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Security No-Brainer #4: EV-Certificates for ISVs

by Neil MacDonald  |  May 1, 2009  |  2 Comments

Let me summarize my security no-brainers to date:

The first was in reference to a global, industry-wide effort to create a shareable, standards-based application whitelist database built directly from feeds from ISVs.

The second was in reference to the use of whitelisting in the hypervisor/VMM (especially the “parent” or Dom0 partition) layer to prevent the execution of unauthorized code in this security-sensitive layer.

The third was advocating the use of measurements of trust for virtualization software (starting with hypervisors and virtual machine monitors).

As I continue to research application control / application whitelisting technologies, one of the ways to help with the automation and update of the whitelist of allowed applications a user can execute is to define a higher-level policy such as “let any application that has been digitally signed by Microsoft run”. Many of the application control vendors I cover support this capability. So in essence, we whitelist the vendors whose code we want to allow to run rather than whitelist application by application.

But what about code that is signed by a vendor that we haven’t seen before? Of course, bad guys can obtain a certificate from legitimate CAs and digitally sign their code (and they can use company names that sound quite legitimate). So why not set a higher bar for ISVs to obtain certificates just like we’ve done on the Web with Extended Validation SSL Certificates (EV-Certs). I’m no pollyanna. EV-Certs don’t solve every problem on the Web and they certainly won’t solve every problem for application control (e.g. they don’t say anything about the quality of the website or of the code) — but it would be a step forward.

Some organizations with more permissive policies might set a policy that says “let any application digitally signed with an EV-Cert run”. Others will be more restrictive. If an organization runs into an unknown application written by an unknown vendor, the fact that the application was signed by an ISV using an EV-Cert would be just one more factor in an overall assessment in the trustability of the the application.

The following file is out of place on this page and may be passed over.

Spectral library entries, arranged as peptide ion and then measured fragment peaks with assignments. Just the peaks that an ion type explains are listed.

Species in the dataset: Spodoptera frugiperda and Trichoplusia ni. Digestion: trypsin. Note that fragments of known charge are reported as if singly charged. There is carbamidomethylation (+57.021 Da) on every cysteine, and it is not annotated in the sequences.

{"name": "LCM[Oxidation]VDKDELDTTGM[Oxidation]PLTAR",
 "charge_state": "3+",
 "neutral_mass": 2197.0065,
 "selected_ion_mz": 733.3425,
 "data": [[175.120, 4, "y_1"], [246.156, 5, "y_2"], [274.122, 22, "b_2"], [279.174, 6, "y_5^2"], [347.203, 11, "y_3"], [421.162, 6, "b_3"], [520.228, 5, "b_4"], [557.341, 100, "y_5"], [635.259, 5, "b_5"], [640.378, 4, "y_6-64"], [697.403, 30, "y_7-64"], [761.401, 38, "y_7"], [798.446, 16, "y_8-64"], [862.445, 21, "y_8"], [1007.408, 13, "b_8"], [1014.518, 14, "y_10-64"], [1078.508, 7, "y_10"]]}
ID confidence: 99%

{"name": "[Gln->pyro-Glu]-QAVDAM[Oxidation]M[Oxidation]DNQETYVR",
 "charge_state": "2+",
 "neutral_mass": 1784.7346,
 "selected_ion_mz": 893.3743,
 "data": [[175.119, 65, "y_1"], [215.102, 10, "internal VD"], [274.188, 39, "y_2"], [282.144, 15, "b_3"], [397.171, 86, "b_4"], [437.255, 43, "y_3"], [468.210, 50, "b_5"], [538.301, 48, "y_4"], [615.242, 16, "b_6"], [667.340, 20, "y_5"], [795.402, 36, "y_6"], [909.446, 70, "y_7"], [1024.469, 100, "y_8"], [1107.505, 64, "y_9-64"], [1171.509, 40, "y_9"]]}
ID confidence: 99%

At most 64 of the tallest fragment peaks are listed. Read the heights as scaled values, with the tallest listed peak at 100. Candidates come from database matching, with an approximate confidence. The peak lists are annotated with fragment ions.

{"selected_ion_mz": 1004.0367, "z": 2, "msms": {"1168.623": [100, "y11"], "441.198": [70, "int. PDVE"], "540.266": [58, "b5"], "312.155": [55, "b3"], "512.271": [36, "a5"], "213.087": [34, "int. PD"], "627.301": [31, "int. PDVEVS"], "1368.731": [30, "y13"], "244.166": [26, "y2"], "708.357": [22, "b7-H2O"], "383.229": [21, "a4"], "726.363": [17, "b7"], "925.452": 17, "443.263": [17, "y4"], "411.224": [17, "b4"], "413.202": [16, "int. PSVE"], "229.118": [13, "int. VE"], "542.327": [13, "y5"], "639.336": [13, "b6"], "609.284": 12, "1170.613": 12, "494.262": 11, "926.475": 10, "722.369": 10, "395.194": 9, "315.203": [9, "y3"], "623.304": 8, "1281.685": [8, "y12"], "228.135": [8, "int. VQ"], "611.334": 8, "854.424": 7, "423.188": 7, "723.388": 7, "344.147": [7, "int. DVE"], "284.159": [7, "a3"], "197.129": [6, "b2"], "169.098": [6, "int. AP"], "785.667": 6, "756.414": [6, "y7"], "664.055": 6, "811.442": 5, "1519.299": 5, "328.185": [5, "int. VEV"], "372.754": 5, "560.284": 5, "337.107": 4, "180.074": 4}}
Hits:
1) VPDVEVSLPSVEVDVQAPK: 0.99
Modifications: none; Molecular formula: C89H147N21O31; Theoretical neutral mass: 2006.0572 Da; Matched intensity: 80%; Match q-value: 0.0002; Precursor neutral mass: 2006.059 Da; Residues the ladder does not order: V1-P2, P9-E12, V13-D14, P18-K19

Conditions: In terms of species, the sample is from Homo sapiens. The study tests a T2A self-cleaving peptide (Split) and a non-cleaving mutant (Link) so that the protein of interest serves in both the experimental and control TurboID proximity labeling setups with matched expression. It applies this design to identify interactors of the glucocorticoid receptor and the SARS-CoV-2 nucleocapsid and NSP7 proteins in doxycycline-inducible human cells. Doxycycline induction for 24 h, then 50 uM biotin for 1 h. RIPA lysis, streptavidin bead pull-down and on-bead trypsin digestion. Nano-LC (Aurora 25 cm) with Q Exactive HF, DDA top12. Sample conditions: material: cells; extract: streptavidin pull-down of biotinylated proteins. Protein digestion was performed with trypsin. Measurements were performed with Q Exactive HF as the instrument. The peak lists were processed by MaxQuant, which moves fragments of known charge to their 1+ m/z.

The benefits go beyond application control. For example, on 64 bit Windows, Microsoft requires the use of digitally signed device drivers as an extra precaution against malicious drivers. An extra level of confidence in the source of the drivers using EV-Certs would help here as well.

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Category: application-security  beyond-anti-virus  

Tags: application-security  security-no-brainer  whitelisting  

Neil MacDonald
VP & Gartner Fellow
15 years at Gartner
25 years IT industry

Neil MacDonald is a vice president, distinguished analyst and Gartner Fellow in Gartner Research. Mr. MacDonald is a member of Gartner's information security and privacy research team, focusing on operating system and application-level security strategies. Specific research areas include Windows security…Read Full Bio

Thoughts on Security No-Brainer #4: EV-Certificates for ISVs

  1. Raj Rajamani says:

    Good observation and suggestion. Solidcore has one of the most advanced runtime capabilities that allows administrators to accept signatures from various sources. Many popular Point-of-Sale manufacturers and ATM vendors use very restrictive policies – in fact, they will allow updates only when it is signed by two entities – 1. the vendor, and 2. the organization that has purchased/leased the device from the vendor.

    Our customers adopt a very different approach to allow applications from an unknown vendor to run. I would love to talk about it, but cannot do so on a public blog. Call me if you want to know how we do this.


  2. Jason says:

    Yeah it’s insanely easy for to obtain the “average” SSL cert these days. EV SSL allows for a more robust security and the additional vetting process proves to customers that you are you who say you are.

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